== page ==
The present research investigates the double-chain deoxyribonucleic acid model, which is important for the transfer and retention of genetic material in biological domains. This model is composed of two lengthy uniformly elastic filaments, that stand in for a pair of polynucleotide chains of the deoxyribonucleic acid molecule joined by hydrogen bonds among the bottom combination, demonstrating the hydrogen bonds formed within the chain's base pairs. The modified extended Fan sub equation method effectively used to explain the exact travelling wave solutions for the double-chain deoxyribonucleic acid model. Compared to the earlier, now in use methods, the previously described modified extended Fan sub equation method provide more innovative, comprehensive solutions and are relatively straightforward to implement. This method transforms a non-linear partial differential equation into an ODE by using a travelling wave transformation. Additionally, the study yields both single and mixed non-degenerate Jacobi elliptic function type solutions. The complexiton, kink wave, dark or anti-bell, V, anti-Z and singular wave shapes soliton solutions are a few of the creative solutions that have been constructed utilizing modified extended Fan sub equation method that can offer details on the transversal and longitudinal moves inside the DNA helix by freely chosen parameters. Solitons propagate at a consistent rate and retain their original shape. They are widely used in nonlinear models and can be found everywhere in nature. To help in understanding the physical significance of the double-chain deoxyribonucleic acid model, several solutions are shown with graphics in the form of contour, 2D and 3D graphs using computer software Mathematica 13.2. All of the requisite constraint factors that are required for the completed solutions to exist appear to be met. Therefore, our method of strengthening symbolic computations offers a powerful and effective mathematical tool for resolving various moderate nonlinear wave problems. The findings demonstrate the system's potentially very rich precise wave forms with biological significance. The fundamentals of double-chain deoxyribonucleic acid model diffusion and processing are demonstrated by this work, which marks a substantial development in our knowledge of double-chain deoxyribonucleic acid model movements.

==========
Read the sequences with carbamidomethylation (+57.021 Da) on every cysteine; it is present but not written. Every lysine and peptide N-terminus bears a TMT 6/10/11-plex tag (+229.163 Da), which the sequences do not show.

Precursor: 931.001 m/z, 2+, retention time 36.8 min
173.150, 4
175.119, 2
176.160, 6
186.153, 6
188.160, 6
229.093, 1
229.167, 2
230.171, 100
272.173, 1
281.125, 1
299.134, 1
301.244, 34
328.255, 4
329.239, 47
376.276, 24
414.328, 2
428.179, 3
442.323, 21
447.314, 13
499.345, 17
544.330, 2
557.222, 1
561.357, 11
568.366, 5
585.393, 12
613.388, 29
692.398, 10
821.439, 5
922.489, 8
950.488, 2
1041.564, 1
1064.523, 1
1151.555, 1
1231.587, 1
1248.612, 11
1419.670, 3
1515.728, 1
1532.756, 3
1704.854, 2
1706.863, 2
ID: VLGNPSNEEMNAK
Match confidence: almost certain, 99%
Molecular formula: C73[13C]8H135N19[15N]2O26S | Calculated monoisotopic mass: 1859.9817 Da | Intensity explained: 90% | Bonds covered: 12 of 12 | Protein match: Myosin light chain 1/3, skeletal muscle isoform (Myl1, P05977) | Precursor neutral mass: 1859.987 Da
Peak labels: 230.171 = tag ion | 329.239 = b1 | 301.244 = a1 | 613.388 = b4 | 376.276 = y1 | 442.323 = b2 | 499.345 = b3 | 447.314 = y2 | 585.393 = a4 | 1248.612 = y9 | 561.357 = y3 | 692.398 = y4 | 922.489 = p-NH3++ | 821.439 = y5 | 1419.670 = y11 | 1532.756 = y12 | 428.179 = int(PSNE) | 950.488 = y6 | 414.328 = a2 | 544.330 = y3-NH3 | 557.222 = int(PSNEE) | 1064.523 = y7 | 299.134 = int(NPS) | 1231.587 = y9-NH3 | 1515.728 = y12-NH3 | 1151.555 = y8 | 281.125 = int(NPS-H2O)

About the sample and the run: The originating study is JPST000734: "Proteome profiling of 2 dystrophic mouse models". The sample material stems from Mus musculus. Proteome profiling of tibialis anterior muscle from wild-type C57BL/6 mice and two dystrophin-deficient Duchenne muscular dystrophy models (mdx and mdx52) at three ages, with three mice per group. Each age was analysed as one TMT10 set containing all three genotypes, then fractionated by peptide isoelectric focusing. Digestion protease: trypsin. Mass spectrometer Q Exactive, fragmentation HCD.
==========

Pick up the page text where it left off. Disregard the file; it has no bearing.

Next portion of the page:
Matched MeSH terms: Biological Science Disciplines*
  17. Sreenevasan GA
    Med J Malaysia, 1987 Dec;42(4):223-4.
    PMID: 3454392
    Matched MeSH terms: Medical Laboratory Science
    The number of small and medium-sized accommodations (SMSAs) has increased in Malaysia in tandem with the growth of the tourism industry worldwide. The states involved in this study were Terengganu, Kelantan and Pahang. The SMSAs in these states are rated using Orchid rating, namely 1-Orchid, 2-Orchid and 3-Orchid, generated by the Ministry of Tourism, Arts and Culture Malaysia (MOTAC). This study applied the Resource-based View (RBV) theory to investigate four factors (marketing management, human resourcesmanagement, innovation capability management and information technology) assumed to be competitive capabilities that may influence accommodation’s performance. The objective of the study is to examine whether the four factors influence the performance of Orchid-rated accommodations located in the East Coast of West Malaysia. The results revealed that the four factors do not have any relationship with the accommodation’s performance. The analysis also singled out one argument of the director of SMSA that competitive capabilities are not important to their business. This argument coincides with the results of the analysis that the four factors are not significant with regards to the accommodations’ performance.
    Matched MeSH terms: Information Science
  19. Radhakrishnan, Ammu Kutty, Lee, Nagarajah, Young, Mei-Ling
    Background: Medical schools have long been concerned with establishing a suitable process of
    admission. The criteria used to select students have traditionally focussed on high academic achievement. Method: The International Medical University (IMU) accepts students from a wide range of pre-university entry qualifications for admission into the medical programme. The criteria for the various pre-university entry qualifications used by the IMU were agreed and accepted by the IMU Academic Council (AC), which consist of deans of the IMU’s partner medical schools (PMS). In this study, the various entry qualifications were first grouped into five categories based on the educational pedagogy. Then, this was aligned with the entry qualification data of all students who had been admitted into the IMU medical programme for the period of December 1993 to March 2000. During this period 1,281 students were enrolled into the IMU medical programme. The relationship between the five groups of pre-university entry qualifications and the students’ academic achievement in three end-ofsemester (EOS) examinations namely EOS 1, EOS 3, and EOS 5 were analysed. Results: Students with better grades in their preuniversity examinations showed better performance in their EOS examinations, regardless of the subjects that they took at the pre-university level. Cluster analysis revealed that students who came in with certain preuniversity qualifications generally performed poorly than the more conventional qualifications. However,
    after their first year in medical school, there were no significant differences in the clustering of the students. Conclusion: Students with better grades in their preuniversity examinations showed better performance in their EOS examinations, regardless of the science subjects that they took at the pre-university level.
    Matched MeSH terms: Science